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Nov
12
2015

Hyperthyroidism

Hyperthyroidism, overactive thyroid glands, is a common condition among cats, particularly those eight years old or older, but is very rare in dogs unless they are receiving too much medication for hypothyroidism (low thyroid).

 

Cats have two thyroid glands in their necks which secrete thyroid hormone. This substance is involved in many different processes in the body and is essential to life. However, when too much thyroid hormone is secreted by these glands, it can lead to severe symptoms, even death. Knowing the signs and treating the condition can lead to a normal lifespan for your kitty.

 

Symptoms of Hyperthyroidism

Symptoms of hyperthyroidism can include ravenous appetite, weight loss, increased thirst, increased urination, vomiting, diarrhea, hyperactivity, increased vocalization, and hearing loss. A cat may not have all of these symptoms. Also, any one or even a combination of these symptoms can indicate other conditions. That is why it is so important to see your veterinarian right away and get a proper diagnosis. 

Diagnosis of Hyperthyroidism

Diagnosing hyperthyroidism starts with a physical exam. It is very difficult, if not impossible, to feel the thyroid glands of a healthy cat. Conversely, it is easy to feel an enlarged thyroid gland in the neck of a hyperthyroid cat. That discovery along with a fast heart rate, high blood pressure and weight loss makes a veterinarian very suspicious of hyperthyroidism.

 

The history you give your veterinarian can also make hyperthyroidism likely or unlikely. If your cat has any of the symptoms listed under the section above, he could be hyperthyroid. If he has multiple symptoms, it becomes even more likely.  Multiple blood tests are used to confirm your veterinarian’s  suspicions.

Relationship to Kidney Function

There is an inverse relationship between thyroid levels and levels of creatinine in the blood (the most important enzyme we can measure to determine kidney function.) As the thyroid level goes up, as in hyperthyroidism, creatinine most often goes down. As we control the thyroid level and get it back to normal, the creatinine may increase, unveiling a formerly masked kidney problem. For this reason, it is essential that every time the thyroid level is checked, the creatinine must be measured as well.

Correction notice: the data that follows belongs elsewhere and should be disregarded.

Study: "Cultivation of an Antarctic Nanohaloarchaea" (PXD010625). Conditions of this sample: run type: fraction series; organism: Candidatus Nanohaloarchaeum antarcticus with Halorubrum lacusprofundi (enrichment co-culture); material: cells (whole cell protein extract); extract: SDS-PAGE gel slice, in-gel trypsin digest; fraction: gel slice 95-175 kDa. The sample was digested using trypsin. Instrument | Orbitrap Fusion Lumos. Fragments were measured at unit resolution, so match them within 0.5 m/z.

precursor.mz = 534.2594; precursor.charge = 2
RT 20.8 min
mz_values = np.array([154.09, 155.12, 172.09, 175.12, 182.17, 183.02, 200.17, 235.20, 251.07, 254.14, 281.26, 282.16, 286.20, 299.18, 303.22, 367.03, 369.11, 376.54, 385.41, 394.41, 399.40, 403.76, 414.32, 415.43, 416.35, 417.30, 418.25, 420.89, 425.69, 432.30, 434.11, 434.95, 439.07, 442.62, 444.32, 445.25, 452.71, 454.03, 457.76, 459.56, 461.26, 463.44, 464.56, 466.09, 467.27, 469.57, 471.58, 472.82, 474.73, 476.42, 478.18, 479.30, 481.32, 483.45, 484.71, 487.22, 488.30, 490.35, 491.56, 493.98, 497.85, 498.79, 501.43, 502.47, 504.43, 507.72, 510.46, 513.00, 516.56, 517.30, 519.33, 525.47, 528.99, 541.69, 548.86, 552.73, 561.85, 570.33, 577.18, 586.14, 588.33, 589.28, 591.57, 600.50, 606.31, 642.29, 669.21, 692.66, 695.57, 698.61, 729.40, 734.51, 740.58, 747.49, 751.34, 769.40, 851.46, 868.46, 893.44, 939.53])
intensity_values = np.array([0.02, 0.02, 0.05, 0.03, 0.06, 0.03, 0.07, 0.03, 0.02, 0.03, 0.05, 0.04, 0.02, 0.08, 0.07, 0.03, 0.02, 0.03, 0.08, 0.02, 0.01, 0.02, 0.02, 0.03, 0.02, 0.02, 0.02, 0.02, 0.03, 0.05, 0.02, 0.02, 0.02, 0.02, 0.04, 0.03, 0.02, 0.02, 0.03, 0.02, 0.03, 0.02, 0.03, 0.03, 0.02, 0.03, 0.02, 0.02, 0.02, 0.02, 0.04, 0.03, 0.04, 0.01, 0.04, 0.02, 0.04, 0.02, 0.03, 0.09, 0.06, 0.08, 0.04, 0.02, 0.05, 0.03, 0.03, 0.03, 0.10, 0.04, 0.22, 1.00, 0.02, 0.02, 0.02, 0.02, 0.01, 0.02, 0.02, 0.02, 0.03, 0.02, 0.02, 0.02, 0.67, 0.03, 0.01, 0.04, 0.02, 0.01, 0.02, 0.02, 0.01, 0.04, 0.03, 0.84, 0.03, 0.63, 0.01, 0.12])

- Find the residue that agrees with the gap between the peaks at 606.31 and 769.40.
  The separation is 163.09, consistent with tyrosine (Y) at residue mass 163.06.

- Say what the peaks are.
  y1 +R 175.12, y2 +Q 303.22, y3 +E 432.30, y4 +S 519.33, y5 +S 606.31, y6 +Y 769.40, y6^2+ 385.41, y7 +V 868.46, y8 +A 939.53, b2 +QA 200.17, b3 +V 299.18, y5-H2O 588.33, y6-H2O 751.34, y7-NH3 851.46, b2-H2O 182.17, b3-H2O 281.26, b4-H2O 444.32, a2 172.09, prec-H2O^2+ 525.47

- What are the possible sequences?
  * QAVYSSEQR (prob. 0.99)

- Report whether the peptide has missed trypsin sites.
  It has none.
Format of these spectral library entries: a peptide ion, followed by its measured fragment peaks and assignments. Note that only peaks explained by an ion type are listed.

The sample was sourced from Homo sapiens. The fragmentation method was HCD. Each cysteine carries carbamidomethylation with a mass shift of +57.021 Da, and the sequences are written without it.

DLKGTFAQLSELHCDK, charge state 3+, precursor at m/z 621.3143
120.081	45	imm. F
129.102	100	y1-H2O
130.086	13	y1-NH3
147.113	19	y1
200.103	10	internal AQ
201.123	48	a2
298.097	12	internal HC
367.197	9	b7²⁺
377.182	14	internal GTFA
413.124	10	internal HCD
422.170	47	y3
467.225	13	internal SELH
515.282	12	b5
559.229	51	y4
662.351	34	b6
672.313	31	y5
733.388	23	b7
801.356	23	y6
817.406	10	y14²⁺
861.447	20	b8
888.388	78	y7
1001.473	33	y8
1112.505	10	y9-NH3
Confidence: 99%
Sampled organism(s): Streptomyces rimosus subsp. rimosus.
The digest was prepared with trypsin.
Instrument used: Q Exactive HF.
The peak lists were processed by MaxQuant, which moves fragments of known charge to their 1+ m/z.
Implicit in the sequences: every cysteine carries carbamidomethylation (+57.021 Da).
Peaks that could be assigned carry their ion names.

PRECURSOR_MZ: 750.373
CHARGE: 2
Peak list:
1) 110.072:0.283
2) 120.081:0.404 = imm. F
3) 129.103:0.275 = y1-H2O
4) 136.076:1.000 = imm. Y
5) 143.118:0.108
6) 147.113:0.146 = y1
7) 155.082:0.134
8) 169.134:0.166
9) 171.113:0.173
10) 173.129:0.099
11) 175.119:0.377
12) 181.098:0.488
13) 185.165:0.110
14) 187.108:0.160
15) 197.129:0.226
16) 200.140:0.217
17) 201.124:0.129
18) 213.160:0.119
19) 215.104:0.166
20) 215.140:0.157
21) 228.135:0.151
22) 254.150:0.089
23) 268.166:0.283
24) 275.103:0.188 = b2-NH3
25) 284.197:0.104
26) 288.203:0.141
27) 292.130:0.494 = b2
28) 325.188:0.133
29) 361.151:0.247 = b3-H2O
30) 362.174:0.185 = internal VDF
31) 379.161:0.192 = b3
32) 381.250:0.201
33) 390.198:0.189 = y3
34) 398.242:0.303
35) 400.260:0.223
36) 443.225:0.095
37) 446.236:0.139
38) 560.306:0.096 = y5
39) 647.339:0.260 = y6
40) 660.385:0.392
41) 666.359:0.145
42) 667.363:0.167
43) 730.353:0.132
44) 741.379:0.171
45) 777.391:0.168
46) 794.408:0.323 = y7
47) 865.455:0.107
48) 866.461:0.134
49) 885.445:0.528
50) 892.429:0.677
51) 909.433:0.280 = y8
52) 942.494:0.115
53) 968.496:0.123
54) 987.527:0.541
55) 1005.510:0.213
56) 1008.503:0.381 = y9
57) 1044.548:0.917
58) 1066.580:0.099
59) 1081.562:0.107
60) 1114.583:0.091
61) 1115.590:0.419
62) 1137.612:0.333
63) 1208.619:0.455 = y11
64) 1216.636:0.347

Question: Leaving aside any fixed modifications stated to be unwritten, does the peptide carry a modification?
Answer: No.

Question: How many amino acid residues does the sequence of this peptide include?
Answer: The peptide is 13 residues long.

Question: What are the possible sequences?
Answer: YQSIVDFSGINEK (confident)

Treatment

There are three treatment options for any cat diagnosed with hyperthyroidism, each with their own benefits and risks. Your veterinarian will assist you in making the best decision for your cat’s treatment, but your options will consist of radioactive iodine therapy, medication, and/or surgery. Diet modifications may also be suggested.

Radioactive Iodine Therapy

This is considered the gold standard for treating feline hyperthyroidism. It is a safe procedure that is used for both people and animals, but requires that radioactive substances be handled, so it must take place at a veterinary center designed specifically for that purpose. 

Medication, Surgery and Diet

There are medications that do not cure hyperthyroidism, but control the thyroid hormone level. These medications must be given in the form of pills, oral liquid, or transdermal cream. Periodic blood tests are needed to monitor the thyroid hormone levels and adjust the dosage as needed. There are possible side effects, some of which can be serious.

One or both thyroid glands can be removed surgically if the veterinarian is experienced in this particular surgery. The disadvantages include the risk of damage or accidentally removing the parathyroid glands, the possibility of leaving abnormal thyroid tissue behind, and the need for anesthesia. If the entire thyroid tumor, both glands, and any tissue elsewhere in the body are not removed, many cats end up needing  radioactive iodine treatment.

Lastly, since the production of thyroid hormone requires iodine, which is obtained through your cat's diet, some studies have suggested that too little iodine causes hypothyroidism while too much can lead to hyperthyroidism. Based on those findings, a prescription diet has been manufactured by Hill's called Y/D, which severely limits the amount of iodine taken in by your cat.

It is problematic to feed this diet in a multi-cat household because the non-hyperthyroid cats should not eat it. The usage of this diet is also somewhat controversial among veterinarians. There is concern about the effects of a prolonged period of iodine restriction and the diet has not been around long enough to fully know these effects.  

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